What is the Exploration Development Initiative?
12 December 2014
Australia has a wealth of natural resources within its territory, from gas to minerals. However, many potential sources of these valuable materials have yet to be discovered and developed.
To promote investment in exploration activities aimed at making the most of these opportunities, the federal government announced the Exploration Development Incentive (EDI) in the spring of 2013. In theory, this initiative should help spur mining activities that establish new projects for mineral extraction.
Under the scheme, junior mineral explorers with no taxable income can claim credits as a refundable tax offset to pass onto their investors. The funds are provided to mitigate the cost of greenfields mineral exploration. This includes activities required to determine the existence of mineral resources, identify their location and assess their volume and quality.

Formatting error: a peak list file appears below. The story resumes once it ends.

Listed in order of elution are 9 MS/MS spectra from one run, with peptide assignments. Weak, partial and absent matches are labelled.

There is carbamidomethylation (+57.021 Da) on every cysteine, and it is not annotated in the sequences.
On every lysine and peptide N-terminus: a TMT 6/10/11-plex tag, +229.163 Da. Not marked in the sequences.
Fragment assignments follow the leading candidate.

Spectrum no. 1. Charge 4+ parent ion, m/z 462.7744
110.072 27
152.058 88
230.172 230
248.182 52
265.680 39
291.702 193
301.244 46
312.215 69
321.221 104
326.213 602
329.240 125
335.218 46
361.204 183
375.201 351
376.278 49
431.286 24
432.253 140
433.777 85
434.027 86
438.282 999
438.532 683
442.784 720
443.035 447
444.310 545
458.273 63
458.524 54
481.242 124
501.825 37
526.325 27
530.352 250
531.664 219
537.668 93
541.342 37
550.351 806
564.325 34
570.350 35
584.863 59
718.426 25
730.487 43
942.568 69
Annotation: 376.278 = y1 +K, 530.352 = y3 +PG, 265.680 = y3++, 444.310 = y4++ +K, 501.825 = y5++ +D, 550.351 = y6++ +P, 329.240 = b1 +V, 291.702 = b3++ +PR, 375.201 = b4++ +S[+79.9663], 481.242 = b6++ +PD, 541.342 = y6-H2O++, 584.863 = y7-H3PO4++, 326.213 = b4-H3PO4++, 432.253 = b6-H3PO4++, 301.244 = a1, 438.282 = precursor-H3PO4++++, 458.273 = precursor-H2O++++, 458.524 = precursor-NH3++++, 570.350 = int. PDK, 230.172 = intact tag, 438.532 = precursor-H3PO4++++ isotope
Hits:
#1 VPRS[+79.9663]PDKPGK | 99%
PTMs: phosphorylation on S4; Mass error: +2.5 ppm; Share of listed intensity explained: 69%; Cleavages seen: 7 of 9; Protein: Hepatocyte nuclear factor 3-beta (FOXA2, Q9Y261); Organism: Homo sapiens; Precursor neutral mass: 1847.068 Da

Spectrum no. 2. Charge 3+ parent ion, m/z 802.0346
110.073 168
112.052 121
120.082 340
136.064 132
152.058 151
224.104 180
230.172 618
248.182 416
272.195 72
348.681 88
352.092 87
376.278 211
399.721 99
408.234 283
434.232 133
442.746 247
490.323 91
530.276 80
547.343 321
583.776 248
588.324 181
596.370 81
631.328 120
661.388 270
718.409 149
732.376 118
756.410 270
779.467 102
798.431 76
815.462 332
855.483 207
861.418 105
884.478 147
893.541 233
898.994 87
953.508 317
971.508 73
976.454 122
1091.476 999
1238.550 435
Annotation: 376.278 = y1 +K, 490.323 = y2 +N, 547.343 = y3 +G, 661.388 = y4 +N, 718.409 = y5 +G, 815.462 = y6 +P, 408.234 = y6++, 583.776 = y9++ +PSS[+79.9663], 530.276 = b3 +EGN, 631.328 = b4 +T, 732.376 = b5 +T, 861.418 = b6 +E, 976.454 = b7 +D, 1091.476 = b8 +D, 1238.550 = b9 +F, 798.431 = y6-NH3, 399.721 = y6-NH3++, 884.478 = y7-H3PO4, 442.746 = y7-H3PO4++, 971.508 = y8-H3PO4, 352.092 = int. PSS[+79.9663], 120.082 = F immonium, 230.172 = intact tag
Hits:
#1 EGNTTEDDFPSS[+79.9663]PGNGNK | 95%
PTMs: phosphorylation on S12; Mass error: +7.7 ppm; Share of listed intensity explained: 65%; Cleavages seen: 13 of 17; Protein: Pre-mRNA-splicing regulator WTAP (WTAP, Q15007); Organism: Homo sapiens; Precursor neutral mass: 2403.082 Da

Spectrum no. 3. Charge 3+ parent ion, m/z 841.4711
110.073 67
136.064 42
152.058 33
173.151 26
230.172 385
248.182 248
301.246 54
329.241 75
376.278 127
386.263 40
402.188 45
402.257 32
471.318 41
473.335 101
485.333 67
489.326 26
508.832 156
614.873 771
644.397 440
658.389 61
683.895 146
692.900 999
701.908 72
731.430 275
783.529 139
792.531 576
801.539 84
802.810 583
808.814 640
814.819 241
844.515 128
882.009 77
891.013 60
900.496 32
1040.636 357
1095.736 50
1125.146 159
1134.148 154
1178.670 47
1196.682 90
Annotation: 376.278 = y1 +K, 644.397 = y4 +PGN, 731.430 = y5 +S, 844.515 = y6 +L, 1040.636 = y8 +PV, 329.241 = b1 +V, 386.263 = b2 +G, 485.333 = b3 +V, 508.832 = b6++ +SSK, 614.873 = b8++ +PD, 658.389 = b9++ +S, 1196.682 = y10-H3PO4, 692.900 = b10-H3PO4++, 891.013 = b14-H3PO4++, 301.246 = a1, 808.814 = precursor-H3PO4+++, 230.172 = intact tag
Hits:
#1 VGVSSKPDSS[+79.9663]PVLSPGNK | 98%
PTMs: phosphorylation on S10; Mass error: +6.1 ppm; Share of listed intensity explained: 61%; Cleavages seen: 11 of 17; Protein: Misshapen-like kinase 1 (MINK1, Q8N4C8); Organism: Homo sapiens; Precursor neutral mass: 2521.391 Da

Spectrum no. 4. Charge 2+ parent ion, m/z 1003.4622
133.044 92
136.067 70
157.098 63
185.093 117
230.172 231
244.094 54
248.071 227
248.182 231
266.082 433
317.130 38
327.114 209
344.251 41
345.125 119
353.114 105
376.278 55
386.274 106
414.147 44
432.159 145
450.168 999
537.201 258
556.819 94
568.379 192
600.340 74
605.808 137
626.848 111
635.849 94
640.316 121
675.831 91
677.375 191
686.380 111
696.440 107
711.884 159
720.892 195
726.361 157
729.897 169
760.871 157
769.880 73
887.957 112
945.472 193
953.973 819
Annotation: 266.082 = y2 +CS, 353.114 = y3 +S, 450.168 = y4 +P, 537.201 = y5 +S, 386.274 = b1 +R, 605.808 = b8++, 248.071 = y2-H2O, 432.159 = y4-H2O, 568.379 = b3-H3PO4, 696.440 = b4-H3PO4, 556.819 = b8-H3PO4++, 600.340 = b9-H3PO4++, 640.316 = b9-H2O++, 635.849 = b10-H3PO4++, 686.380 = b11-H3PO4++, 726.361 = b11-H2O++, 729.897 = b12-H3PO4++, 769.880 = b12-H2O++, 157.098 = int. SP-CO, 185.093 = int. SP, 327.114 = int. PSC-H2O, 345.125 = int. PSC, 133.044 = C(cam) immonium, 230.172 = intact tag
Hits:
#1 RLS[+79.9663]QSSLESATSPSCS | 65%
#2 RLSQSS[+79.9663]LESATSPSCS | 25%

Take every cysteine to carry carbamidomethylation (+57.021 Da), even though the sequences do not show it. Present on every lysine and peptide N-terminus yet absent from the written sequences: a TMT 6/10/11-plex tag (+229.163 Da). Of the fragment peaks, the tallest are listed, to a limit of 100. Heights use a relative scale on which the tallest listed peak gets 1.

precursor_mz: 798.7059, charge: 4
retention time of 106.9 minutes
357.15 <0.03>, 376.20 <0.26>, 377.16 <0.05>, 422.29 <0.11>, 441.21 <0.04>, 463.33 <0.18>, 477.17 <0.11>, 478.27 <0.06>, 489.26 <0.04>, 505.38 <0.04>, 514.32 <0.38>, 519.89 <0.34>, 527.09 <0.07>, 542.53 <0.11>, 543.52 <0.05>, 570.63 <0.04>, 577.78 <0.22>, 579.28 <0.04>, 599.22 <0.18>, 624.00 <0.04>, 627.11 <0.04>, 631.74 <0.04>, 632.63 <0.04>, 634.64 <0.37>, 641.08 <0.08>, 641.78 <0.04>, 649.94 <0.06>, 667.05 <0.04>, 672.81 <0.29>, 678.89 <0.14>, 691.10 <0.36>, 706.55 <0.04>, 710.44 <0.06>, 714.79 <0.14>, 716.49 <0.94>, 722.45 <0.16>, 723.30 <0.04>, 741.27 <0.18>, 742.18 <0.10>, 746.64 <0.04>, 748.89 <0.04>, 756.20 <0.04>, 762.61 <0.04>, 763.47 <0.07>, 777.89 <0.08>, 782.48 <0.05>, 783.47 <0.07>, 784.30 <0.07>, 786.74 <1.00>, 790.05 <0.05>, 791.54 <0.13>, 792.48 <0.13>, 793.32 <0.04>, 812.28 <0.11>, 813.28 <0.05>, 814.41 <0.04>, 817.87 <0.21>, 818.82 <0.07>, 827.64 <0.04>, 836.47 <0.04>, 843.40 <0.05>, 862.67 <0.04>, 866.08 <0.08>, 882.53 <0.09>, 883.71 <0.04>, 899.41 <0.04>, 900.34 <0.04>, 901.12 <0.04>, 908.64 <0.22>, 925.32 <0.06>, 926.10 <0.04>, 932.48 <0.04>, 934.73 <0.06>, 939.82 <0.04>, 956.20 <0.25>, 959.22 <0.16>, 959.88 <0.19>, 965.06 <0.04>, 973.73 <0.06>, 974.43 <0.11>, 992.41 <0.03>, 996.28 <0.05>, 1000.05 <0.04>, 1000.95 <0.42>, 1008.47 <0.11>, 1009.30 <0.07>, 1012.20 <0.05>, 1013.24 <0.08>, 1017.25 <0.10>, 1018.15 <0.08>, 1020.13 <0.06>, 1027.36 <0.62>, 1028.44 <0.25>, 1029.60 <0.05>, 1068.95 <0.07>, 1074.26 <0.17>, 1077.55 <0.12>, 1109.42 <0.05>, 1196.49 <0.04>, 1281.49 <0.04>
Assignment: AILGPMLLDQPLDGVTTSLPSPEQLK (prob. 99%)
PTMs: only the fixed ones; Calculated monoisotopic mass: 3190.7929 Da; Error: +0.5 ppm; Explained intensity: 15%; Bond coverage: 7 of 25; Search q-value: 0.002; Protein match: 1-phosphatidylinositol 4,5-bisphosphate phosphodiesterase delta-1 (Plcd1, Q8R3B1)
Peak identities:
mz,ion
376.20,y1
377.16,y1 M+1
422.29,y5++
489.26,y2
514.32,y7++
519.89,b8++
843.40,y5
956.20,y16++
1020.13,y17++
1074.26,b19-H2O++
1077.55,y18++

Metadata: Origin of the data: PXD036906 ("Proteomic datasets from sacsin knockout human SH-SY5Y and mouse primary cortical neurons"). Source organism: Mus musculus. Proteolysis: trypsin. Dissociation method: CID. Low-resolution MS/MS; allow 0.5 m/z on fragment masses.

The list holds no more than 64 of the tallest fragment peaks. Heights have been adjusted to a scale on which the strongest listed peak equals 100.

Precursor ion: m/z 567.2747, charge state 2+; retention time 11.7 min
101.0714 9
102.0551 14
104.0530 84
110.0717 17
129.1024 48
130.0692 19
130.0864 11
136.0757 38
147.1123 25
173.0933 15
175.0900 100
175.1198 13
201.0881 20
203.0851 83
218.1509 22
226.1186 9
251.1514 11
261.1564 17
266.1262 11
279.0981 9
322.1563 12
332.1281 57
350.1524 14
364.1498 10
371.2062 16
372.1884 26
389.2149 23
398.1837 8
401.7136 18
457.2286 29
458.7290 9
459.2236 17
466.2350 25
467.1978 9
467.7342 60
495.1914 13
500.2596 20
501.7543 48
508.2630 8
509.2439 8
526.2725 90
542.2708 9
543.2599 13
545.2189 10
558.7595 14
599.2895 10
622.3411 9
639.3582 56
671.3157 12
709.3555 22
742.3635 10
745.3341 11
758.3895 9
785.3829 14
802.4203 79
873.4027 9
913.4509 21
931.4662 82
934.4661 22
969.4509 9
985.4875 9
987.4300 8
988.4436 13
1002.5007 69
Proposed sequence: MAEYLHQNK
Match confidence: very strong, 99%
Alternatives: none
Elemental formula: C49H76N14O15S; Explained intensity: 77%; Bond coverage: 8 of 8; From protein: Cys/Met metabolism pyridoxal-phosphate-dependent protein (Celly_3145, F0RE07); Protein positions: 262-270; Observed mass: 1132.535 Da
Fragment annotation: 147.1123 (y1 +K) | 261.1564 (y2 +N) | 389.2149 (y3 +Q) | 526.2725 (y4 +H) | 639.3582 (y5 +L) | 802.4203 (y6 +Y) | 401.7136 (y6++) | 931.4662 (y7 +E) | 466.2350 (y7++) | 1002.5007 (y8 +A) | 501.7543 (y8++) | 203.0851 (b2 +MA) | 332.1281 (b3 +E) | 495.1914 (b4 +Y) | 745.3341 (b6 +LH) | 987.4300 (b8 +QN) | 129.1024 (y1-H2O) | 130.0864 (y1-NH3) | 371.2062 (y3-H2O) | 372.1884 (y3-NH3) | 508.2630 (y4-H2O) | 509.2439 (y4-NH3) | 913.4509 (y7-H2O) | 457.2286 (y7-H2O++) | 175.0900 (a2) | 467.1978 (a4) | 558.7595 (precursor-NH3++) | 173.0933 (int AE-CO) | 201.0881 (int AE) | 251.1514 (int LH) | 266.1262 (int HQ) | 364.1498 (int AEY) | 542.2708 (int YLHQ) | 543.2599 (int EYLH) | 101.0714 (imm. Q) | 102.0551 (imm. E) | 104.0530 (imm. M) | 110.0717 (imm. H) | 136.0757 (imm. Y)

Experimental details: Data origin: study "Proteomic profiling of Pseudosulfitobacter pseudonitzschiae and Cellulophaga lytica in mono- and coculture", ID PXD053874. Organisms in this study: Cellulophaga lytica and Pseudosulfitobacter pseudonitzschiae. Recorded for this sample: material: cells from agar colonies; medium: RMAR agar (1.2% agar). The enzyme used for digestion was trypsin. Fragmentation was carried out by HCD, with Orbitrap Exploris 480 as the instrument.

However, there are a number of restrictions that limit the initiative's ability to serve as an effective incentive to investors. These include:
- Only $25 million in credits are available for the 2015 fiscal year - a far cry from the $3.27 billion total exploration expenditure undertaken in fiscal year 2014. The total cost of the scheme is capped at $100 million.
- It could take up to two years for investors to receive returns from the incentive after spending money on activities, which is burdensome for cash-strapped companies.
- To qualify, exploration must be for "greenfields" sites, which are new mineral resources. This excludes projects intended to develop sources for quarry materials, petroleum (including coal seam gas), shale oil and geothermal energy resources.
Although these limitations are likely to prevent the incentive from strongly encouraging additional exploration, it is a positive step forward in supporting these projects. Junior explorers may need to pursue additional means to improve their cash flow, but they can benefit from the opportunity to utilise their tax losses to their advantage.